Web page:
Cancer Nursing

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Cancer Nursing:
doi: 10.1097/NCC.0000000000000156

Determinants of Uptake of Cervical Cancer Screening Services at a No-Cost Reproductive Health Clinic Managed by Nurse-Midwives

Osingada, Charles P. MPH; Ninsiima, Gloria MSN; Chalo, Rose N. PhD; Muliira, Joshua K. DNP, MA, RN; Ngabirano, Tom MSN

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Background: The incidence of cervical cancer (CC) has been rising in sub-Saharan Africa, and health authorities in this region have responded by increasing the availability of cheap or no-cost CC screening services (CCSS), public health education, and others. However, the efforts have not yet resulted into the expected uptake of CCSS.

Objective: The aim of this study was to examine the determinants of uptake of CCSS at a no-cost reproductive health clinic managed by nurse-midwives.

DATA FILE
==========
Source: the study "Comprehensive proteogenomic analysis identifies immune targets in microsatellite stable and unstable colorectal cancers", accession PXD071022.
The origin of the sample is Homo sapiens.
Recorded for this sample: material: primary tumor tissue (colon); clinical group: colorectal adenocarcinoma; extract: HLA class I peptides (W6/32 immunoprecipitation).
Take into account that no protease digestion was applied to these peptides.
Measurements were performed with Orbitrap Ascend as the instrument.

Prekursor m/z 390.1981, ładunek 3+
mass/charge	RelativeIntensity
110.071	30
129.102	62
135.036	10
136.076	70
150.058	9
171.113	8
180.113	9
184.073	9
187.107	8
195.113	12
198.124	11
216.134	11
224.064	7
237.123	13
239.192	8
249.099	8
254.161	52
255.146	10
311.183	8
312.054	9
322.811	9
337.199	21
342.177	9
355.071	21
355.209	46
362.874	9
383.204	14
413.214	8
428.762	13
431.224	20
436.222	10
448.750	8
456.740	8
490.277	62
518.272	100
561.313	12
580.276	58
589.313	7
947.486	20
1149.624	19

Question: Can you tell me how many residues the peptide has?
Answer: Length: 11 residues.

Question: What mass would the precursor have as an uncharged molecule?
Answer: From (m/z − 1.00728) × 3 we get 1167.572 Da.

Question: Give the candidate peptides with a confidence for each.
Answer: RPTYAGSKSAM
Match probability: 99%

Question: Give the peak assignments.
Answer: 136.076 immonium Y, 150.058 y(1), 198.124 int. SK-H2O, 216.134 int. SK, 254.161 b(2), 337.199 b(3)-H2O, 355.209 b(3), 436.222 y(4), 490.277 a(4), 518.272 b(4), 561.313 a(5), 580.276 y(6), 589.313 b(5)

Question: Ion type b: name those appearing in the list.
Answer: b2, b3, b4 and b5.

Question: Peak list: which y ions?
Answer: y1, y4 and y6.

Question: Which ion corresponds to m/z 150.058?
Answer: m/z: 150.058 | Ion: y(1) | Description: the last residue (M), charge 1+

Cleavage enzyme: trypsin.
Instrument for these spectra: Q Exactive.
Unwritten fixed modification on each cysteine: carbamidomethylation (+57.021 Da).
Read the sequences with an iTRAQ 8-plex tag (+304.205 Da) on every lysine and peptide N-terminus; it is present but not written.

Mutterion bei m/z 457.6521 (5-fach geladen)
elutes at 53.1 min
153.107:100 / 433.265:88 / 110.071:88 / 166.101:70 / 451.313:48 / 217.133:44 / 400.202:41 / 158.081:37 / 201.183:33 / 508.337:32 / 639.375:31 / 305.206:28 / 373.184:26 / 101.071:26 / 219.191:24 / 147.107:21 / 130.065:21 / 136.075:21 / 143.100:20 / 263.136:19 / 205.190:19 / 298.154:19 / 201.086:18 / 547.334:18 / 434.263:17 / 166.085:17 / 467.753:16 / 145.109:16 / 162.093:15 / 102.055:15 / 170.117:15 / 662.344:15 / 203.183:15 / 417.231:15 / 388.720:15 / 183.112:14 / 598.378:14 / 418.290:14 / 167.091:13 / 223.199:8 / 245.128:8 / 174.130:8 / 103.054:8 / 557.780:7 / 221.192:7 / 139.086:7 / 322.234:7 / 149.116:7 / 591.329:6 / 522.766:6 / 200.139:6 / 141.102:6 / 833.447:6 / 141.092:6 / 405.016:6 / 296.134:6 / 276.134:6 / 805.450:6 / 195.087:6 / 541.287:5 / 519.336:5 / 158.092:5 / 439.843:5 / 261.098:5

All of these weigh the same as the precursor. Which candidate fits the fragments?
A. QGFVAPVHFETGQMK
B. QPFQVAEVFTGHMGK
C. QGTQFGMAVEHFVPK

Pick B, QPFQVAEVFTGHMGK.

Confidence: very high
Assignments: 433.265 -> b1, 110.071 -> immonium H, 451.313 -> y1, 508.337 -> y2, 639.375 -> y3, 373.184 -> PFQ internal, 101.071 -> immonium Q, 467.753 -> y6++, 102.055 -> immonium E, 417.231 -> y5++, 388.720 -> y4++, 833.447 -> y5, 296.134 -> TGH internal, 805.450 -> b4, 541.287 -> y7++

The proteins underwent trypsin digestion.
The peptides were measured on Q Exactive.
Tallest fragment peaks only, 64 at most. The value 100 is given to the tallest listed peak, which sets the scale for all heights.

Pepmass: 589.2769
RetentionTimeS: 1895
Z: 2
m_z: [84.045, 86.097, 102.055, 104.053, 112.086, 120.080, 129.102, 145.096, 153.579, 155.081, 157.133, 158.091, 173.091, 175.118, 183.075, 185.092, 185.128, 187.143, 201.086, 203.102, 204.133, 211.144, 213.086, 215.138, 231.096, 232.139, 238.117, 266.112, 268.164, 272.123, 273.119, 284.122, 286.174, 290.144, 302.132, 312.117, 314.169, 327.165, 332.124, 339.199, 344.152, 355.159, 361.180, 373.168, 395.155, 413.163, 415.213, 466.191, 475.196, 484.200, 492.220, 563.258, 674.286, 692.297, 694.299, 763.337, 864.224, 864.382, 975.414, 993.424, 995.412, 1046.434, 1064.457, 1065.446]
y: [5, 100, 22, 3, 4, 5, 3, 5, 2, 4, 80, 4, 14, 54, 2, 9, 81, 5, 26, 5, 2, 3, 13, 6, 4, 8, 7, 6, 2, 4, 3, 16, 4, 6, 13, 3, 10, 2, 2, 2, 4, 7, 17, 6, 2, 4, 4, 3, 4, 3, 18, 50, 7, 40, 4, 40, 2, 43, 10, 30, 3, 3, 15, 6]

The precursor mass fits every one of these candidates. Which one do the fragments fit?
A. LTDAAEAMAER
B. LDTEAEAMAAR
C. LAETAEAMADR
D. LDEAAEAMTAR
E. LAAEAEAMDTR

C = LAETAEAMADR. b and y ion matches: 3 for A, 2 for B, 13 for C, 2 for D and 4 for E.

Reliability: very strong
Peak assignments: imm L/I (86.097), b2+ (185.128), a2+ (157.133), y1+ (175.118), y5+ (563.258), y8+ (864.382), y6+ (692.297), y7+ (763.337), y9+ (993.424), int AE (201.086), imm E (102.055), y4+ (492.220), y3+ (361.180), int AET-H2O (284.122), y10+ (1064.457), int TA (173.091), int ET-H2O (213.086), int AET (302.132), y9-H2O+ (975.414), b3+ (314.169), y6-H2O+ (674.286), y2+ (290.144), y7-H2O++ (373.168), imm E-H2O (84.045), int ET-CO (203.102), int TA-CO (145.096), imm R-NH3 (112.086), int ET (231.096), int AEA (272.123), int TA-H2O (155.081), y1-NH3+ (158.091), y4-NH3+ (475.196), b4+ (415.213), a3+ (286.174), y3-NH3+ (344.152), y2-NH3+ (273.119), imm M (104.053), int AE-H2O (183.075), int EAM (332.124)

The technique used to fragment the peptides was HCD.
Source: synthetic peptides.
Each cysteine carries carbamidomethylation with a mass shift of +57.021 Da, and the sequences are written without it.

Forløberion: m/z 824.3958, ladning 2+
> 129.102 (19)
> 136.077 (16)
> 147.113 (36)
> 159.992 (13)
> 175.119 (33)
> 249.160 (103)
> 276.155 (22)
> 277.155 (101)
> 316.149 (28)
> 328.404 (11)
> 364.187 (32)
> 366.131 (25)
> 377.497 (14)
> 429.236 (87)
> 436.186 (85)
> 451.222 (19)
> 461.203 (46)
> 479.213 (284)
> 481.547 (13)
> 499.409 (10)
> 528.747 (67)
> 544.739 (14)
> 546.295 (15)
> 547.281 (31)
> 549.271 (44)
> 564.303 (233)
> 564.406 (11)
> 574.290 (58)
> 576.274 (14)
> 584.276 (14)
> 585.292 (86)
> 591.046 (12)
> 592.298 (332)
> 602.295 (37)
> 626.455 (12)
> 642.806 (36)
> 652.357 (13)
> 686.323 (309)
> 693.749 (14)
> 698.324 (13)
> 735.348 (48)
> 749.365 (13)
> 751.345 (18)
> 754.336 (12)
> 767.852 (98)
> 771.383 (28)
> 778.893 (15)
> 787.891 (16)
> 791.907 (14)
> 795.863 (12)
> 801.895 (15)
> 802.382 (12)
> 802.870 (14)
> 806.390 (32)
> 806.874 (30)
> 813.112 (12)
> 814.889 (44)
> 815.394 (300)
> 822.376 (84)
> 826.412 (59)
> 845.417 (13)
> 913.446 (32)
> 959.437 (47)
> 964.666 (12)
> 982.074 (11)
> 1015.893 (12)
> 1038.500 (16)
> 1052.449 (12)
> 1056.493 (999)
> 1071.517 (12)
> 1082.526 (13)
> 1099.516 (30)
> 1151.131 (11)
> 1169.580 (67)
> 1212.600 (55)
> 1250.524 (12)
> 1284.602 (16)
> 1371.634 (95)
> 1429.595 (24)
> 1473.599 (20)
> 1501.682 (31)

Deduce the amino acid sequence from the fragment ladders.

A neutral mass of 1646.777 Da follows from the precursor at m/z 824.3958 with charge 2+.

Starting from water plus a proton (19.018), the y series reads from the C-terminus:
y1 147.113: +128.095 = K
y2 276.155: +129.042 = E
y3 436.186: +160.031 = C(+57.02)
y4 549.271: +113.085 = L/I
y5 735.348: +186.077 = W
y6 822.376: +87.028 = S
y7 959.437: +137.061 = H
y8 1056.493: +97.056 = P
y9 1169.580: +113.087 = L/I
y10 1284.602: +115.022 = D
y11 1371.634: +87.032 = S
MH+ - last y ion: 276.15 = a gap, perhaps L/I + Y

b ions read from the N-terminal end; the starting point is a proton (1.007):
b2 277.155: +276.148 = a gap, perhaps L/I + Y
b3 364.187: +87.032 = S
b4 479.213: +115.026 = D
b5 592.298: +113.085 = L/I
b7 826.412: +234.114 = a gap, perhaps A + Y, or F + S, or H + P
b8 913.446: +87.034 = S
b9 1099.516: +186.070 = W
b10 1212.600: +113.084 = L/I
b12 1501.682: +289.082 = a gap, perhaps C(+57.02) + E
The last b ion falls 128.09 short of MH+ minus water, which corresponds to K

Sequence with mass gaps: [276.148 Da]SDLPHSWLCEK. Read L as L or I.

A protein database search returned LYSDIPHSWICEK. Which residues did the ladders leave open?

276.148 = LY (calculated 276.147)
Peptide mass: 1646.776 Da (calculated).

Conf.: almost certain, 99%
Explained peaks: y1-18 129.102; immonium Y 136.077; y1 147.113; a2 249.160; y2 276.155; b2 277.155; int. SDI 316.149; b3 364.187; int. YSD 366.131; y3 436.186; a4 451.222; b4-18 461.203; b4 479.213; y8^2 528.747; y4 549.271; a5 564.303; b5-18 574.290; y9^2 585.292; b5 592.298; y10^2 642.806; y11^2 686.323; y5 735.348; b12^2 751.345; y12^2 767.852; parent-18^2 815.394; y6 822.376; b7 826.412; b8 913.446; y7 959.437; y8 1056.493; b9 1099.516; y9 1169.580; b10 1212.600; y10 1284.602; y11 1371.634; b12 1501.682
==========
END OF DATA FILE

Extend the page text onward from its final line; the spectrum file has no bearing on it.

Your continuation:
Methods: A descriptive design and a structured interview questionnaire were used to collect data from 236 women attending the reproductive health clinic. Logistic regression statistics were used to examine the determinants of uptake of CCSS.

Results: The mean age of participants was 28.7 years, and only 29% had received CC screening. The significant determinants of uptake of CCSS were concern about the gender of the healthcare professional (HCP) (odds ratio [OR], 5.03; P = .001), age older than 25 years (OR, 3.09; P = .005), contraceptive use (OR, 0.28; P = .02), encouragement by HCPs (OR, 0.16; P = .00), and perceived quality of CCSS (OR, 0.08; P = .00).

Conclusions: Gender of the HCP and encouragement or reminders by the HCP influence uptake of CCSS. Because nurse-midwives have successfully led strategies to promote other integrated reproductive health services, they can also play a key role in enhancing uptake of CCSS in resource-poor settings.

Implications for Practice: Interventions to enhance service quality and deliberate policies requiring HCP to recommend encourage and remind clients may help to enhance uptake of CCSS in resource-poor settings.

Copyright © 2015 Wolters Kluwer Health, Inc. All rights reserved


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